Use SQL*Loader with Named Pipe
Posted by Dylan Wan on June 24, 2008
Typically using SQL*Loader assumes that a flat file will be used as the input. The file will need to be created and generated before the SQL*Loader can take the data from the file and load the data into Oracle. The performance can be improved and the disk space can be saved if you use named pipe with SQL*Loader.
What is Named Pipe?
Named Pipe is a way to pass the information between two processes. It was originated from Unix and now also supported in XP. 
A pipe can be used like a file, but it does not take any disk space.
How to create a Named Pipe?
To create a named pipe, you can use this command under unix shell.
% mkfifo mypipe.dat
The command mkfifo means “make a first in first out buffer”.
The mypipe.dat appears like a file, but it is actually just a memory buffer allocated by UNIX.
There seems no equivalent command in XP. You can only create a named pipe programatically. Also, pipe name in Window always like “\\.\pipe\mypipe.dat” 
How to use a named pipe?
To write into the the pipe, you can simply use this command:
% cat file.txt > mypipe.dat &
This command will put the data from the file.txt to the pipe.
At this moment, the mypipe.dat memory space has not been written. the process is actually blocked and waiting for another process to consume and read the data.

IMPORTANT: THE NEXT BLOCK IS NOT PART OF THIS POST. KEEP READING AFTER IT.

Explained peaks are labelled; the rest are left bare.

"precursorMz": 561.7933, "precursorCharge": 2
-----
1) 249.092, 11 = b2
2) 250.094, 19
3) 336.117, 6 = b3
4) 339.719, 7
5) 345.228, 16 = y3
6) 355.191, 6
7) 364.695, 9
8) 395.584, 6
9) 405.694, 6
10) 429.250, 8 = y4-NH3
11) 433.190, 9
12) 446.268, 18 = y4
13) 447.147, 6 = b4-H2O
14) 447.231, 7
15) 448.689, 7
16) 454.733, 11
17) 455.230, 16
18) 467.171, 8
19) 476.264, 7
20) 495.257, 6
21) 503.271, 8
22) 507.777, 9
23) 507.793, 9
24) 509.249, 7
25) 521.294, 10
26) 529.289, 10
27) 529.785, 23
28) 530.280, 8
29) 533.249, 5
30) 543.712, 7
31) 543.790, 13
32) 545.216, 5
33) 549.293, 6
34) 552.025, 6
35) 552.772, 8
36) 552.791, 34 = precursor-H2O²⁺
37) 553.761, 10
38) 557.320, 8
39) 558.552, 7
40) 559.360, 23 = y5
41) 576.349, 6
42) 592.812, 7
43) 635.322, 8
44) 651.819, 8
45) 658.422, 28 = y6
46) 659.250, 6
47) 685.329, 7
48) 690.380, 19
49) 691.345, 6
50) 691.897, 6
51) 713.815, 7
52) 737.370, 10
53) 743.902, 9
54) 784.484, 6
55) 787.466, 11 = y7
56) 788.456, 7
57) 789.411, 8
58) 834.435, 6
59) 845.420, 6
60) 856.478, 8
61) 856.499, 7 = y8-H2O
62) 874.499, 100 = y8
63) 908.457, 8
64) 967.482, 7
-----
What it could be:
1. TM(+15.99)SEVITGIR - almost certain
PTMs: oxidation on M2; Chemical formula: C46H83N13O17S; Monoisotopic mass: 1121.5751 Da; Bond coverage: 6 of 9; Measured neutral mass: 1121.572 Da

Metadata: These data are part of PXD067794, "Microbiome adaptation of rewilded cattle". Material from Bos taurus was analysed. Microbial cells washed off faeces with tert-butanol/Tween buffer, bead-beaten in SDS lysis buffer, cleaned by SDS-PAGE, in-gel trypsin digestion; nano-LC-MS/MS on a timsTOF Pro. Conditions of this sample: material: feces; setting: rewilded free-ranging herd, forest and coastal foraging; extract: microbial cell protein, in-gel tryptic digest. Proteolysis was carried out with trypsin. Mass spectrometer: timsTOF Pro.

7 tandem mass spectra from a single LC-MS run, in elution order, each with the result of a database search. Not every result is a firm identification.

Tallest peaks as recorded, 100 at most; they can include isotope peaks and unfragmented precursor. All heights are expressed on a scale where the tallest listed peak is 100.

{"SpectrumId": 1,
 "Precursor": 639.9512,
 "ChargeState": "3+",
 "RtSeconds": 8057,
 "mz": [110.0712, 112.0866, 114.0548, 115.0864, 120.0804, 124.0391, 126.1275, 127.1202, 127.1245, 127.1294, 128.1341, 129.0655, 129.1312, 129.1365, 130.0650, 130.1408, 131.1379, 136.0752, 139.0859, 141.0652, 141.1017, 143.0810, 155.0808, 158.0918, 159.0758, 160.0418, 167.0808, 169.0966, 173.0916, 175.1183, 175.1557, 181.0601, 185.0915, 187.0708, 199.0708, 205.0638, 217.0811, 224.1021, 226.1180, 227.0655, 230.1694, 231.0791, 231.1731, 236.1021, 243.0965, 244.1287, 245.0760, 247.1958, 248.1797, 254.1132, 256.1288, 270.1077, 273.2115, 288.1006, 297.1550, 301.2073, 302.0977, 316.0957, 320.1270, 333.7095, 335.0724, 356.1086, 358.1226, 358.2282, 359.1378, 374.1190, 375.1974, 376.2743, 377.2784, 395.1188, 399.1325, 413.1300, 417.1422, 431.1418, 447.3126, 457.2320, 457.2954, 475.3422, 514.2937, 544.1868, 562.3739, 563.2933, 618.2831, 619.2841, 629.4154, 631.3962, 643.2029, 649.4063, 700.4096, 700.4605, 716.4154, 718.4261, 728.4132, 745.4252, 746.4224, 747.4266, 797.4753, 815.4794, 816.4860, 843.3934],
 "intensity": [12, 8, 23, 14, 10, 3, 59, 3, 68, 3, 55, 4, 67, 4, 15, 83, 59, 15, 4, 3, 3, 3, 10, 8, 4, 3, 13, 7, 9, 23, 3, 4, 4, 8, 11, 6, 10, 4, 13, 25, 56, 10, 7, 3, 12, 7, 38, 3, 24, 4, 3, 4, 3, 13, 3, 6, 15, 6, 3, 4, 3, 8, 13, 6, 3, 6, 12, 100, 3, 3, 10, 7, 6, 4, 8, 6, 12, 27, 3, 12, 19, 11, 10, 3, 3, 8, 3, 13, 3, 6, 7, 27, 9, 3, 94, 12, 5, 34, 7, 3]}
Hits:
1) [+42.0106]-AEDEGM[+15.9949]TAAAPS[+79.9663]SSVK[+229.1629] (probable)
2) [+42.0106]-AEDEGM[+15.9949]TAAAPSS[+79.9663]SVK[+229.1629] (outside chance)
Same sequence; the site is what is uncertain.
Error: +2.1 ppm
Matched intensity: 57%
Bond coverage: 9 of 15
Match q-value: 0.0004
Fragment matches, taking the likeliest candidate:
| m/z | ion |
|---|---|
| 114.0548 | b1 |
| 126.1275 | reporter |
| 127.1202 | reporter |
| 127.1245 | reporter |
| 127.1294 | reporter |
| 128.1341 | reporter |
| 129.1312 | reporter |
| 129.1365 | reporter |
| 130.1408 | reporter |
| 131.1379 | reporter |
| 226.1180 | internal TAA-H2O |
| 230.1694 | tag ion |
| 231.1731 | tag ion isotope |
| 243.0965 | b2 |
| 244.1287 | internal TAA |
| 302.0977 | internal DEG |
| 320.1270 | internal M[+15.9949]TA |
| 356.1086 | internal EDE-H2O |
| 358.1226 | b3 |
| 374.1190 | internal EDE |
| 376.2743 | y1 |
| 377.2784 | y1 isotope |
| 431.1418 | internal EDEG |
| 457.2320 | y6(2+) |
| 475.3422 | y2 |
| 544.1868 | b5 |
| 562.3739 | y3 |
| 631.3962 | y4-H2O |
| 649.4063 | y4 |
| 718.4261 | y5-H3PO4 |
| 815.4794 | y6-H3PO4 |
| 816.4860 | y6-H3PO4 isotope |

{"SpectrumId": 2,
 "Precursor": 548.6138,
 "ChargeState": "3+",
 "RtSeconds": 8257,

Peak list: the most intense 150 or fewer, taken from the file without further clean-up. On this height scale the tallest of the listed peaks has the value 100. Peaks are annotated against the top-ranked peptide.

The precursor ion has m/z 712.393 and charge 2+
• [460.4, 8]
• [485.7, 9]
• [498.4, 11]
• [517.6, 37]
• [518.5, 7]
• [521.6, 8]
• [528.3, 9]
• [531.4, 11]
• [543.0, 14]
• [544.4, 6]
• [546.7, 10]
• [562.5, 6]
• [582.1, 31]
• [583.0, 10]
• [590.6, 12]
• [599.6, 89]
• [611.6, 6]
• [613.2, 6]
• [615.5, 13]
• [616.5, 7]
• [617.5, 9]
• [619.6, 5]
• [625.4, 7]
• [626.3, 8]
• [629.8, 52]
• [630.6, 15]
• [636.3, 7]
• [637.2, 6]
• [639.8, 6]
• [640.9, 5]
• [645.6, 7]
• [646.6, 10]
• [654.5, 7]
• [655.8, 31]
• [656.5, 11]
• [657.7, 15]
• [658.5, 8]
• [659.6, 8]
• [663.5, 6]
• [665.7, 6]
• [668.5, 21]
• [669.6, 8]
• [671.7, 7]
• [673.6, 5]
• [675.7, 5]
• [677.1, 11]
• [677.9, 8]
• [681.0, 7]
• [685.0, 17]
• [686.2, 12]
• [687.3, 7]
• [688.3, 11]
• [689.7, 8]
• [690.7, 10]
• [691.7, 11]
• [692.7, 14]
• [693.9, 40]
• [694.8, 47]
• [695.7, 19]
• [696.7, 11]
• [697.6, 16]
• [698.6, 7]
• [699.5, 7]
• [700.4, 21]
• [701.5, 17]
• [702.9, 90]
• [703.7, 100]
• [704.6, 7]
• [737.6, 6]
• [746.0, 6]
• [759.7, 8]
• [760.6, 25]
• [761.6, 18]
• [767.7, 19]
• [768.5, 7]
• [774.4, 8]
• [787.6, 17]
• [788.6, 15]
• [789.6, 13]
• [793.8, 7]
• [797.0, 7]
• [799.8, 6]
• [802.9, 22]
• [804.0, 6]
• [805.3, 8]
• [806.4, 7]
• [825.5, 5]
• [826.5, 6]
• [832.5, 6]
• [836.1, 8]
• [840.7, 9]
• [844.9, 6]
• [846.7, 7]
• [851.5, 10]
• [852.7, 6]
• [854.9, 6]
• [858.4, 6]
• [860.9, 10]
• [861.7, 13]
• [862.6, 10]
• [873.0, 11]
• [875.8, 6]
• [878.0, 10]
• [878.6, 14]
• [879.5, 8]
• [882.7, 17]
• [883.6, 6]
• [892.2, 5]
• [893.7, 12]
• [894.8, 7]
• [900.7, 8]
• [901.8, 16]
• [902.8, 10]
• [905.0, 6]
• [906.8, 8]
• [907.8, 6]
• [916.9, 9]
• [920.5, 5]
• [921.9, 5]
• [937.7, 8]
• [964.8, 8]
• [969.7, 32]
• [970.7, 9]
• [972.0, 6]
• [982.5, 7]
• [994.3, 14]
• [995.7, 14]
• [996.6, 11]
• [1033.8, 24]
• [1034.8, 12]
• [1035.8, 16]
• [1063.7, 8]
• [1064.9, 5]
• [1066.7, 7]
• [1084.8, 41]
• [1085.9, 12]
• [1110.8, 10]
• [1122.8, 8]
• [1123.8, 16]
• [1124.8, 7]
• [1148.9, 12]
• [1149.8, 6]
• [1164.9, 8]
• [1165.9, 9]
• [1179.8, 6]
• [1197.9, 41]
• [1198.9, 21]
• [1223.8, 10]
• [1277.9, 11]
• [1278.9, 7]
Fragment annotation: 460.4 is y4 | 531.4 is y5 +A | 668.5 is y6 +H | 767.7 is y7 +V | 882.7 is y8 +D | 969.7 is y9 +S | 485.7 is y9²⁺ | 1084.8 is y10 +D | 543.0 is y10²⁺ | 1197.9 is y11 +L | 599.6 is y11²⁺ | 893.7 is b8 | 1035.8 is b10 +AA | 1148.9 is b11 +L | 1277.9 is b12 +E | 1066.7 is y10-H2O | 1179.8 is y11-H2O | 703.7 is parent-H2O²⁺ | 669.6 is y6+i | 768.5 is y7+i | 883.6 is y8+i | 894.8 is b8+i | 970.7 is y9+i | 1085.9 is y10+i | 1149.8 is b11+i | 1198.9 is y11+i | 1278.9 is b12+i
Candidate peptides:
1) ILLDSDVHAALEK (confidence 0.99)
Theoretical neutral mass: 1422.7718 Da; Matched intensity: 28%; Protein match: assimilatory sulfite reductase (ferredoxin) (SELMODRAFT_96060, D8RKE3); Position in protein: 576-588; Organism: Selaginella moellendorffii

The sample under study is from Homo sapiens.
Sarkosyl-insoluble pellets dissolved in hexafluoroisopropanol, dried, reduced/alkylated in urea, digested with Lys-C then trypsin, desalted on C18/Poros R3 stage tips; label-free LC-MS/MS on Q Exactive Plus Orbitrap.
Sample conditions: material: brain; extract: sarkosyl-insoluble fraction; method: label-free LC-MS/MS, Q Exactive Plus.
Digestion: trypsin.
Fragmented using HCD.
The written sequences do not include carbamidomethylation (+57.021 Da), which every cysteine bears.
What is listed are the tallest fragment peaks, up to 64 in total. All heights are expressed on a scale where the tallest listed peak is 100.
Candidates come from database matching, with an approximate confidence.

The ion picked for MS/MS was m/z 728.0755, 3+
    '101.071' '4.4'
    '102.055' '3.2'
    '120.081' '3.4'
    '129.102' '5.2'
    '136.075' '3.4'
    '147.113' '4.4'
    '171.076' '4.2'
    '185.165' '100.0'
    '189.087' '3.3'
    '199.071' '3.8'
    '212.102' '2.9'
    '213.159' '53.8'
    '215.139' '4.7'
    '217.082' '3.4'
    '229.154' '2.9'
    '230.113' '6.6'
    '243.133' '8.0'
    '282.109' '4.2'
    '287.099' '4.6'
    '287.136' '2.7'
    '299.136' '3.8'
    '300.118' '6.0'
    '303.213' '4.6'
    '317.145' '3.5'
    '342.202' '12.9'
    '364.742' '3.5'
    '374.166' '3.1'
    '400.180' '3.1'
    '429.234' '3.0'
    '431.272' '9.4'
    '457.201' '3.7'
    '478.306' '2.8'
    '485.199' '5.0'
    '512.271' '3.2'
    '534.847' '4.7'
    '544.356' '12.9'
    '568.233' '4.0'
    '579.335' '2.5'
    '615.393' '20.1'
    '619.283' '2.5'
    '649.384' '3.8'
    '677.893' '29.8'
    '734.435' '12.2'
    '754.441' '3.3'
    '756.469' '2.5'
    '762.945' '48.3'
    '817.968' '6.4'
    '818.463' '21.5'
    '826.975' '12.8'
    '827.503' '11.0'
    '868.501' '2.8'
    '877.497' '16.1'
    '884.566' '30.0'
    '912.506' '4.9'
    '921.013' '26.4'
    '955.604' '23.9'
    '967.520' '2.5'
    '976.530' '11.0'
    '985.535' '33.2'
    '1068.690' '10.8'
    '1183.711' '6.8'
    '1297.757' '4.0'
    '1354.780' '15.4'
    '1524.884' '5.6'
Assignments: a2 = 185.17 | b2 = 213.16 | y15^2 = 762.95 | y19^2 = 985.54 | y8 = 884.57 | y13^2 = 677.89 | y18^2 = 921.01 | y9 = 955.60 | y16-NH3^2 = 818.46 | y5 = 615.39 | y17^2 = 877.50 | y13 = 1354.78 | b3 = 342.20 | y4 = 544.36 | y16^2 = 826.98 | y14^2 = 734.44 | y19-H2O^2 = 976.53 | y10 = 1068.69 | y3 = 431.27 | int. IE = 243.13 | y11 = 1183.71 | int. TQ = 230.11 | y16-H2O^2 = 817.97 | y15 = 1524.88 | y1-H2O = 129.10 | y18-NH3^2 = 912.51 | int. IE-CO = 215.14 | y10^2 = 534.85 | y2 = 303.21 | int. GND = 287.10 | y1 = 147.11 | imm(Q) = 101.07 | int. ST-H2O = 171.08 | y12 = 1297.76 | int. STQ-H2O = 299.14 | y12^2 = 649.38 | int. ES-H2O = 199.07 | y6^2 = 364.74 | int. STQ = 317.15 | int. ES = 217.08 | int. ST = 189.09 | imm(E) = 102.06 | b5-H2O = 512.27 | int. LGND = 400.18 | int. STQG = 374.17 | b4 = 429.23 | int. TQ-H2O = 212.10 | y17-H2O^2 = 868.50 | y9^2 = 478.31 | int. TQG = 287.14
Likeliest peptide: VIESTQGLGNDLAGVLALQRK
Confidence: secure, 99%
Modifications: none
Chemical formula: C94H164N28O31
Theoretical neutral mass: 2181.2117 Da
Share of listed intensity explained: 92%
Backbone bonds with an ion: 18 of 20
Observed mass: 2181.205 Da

You can use a program to write into a pipe. It is also possible to use the ftp client to save the data into the pipe. By writing the remote file directly into a pipe, the data from the remote machine immediately loaded into the database.
Use Named Pipe in SQL*Loader
You can then use SQL*Loader to read the data from the pipe. You use the mypipe.dat just like a file. In a separate process of shell, you can run this command:
% SQLLDR …. data=mypipe.dat &
If you issue this command before you write to the pipe. The SQLLDR command will be hanging and waiting for the data arrived from the other process.
The beauty of this approach is that the process of writing the data into mypipe.dat, like the cat command above, does not write to a file, but directly write into memory and thus to the SQL*Loader. Since no physical file is acutally created, the data aren’t duplicated on disk which conserves disk space, and since no I/O is taking place, this results in a very fast process.